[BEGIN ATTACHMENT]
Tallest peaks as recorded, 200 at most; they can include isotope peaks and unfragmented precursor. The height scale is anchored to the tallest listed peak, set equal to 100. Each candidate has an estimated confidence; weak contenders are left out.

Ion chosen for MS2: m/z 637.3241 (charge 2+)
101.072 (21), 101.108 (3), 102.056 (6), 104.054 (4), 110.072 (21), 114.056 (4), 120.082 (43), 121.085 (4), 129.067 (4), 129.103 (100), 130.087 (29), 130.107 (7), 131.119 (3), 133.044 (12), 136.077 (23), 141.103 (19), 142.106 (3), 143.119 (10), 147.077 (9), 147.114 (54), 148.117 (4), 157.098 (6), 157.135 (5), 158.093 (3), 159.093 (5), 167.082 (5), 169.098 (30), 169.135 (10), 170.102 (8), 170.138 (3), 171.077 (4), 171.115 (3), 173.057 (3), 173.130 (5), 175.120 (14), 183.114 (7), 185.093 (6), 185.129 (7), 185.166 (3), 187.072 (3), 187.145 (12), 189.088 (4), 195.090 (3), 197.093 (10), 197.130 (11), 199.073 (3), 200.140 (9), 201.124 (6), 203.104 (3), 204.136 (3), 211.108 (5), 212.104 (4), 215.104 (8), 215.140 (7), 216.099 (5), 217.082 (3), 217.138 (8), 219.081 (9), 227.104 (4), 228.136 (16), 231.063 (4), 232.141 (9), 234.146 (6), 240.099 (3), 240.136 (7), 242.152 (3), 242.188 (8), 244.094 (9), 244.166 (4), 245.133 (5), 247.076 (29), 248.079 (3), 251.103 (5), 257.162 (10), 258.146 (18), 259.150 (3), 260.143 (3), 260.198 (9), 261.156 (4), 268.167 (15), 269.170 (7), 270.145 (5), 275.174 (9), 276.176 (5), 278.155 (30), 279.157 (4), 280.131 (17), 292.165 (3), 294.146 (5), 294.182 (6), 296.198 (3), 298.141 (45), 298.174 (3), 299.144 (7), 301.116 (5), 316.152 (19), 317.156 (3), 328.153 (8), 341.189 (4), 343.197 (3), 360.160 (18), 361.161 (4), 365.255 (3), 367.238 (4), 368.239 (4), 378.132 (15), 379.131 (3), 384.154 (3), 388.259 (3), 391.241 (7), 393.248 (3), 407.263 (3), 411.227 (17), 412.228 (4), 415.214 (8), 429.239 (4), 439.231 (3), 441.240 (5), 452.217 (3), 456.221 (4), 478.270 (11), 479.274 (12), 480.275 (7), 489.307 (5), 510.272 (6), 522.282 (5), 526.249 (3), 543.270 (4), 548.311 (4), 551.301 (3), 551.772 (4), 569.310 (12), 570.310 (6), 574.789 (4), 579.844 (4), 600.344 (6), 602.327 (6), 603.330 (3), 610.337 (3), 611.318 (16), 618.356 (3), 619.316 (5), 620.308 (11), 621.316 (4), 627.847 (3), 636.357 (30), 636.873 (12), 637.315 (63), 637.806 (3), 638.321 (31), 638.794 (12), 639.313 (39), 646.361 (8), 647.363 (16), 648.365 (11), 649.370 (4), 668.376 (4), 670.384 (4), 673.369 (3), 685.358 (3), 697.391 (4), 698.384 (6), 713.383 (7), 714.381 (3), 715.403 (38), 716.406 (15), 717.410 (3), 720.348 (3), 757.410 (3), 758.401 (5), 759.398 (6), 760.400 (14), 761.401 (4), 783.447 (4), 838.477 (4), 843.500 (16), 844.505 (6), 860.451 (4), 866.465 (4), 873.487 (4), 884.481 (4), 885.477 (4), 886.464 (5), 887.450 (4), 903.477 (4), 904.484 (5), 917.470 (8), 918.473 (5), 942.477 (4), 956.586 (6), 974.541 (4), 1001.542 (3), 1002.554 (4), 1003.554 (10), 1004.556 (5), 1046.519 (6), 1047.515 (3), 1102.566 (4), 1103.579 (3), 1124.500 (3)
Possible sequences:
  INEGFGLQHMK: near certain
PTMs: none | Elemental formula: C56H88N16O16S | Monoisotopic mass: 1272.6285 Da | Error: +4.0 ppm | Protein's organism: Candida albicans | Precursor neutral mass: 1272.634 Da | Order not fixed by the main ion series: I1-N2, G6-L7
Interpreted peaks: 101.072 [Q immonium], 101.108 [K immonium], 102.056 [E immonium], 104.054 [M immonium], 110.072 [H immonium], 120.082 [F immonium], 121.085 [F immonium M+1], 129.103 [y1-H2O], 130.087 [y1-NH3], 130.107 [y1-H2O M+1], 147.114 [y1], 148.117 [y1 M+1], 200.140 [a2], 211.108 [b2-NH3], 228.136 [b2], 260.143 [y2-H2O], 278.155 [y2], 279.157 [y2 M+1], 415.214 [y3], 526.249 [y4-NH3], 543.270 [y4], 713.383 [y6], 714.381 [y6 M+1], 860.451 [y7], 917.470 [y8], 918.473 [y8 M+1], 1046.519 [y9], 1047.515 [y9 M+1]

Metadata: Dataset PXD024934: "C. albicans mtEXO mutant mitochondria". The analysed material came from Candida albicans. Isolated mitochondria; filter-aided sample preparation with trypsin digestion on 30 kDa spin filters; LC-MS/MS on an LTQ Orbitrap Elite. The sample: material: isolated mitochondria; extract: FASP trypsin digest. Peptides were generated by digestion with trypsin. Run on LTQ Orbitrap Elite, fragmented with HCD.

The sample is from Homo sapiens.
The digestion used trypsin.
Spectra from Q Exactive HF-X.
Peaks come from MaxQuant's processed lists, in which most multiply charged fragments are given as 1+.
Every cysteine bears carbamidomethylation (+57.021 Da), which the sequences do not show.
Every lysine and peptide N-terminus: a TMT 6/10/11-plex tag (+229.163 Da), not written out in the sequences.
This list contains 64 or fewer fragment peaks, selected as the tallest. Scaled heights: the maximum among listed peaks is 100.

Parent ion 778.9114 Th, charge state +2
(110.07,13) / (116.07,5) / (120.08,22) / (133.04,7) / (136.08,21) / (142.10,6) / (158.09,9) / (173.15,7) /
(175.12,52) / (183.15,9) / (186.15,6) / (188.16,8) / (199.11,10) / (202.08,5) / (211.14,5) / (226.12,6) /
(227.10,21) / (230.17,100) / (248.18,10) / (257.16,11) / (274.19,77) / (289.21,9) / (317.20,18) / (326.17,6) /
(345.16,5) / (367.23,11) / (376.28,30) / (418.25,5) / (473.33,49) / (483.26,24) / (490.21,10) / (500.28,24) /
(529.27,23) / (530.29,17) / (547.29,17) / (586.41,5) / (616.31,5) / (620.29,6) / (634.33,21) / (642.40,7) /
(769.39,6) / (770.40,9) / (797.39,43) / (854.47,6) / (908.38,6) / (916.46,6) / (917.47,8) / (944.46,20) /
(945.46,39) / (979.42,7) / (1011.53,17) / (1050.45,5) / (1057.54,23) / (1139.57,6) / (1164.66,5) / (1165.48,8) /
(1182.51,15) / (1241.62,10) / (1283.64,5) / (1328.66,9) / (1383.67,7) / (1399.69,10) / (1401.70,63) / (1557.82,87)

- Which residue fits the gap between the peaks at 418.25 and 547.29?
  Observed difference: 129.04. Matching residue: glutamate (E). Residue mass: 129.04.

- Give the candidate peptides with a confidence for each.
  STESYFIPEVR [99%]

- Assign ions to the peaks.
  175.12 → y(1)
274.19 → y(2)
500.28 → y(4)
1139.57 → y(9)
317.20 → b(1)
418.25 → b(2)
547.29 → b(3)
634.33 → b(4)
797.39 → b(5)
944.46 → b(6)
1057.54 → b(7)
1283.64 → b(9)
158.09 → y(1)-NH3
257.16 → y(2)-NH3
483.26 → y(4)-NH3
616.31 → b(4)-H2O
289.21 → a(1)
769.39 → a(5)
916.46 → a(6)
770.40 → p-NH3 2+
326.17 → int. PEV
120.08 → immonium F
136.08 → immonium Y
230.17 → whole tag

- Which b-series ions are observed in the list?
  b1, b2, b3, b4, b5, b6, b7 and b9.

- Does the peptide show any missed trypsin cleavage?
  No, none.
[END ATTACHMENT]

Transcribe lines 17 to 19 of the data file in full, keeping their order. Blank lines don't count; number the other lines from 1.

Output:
(110.07,13) / (116.07,5) / (120.08,22) / (133.04,7) / (136.08,21) / (142.10,6) / (158.09,9) / (173.15,7) /
(175.12,52) / (183.15,9) / (186.15,6) / (188.16,8) / (199.11,10) / (202.08,5) / (211.14,5) / (226.12,6) /
(227.10,21) / (230.17,100) / (248.18,10) / (257.16,11) / (274.19,77) / (289.21,9) / (317.20,18) / (326.17,6) /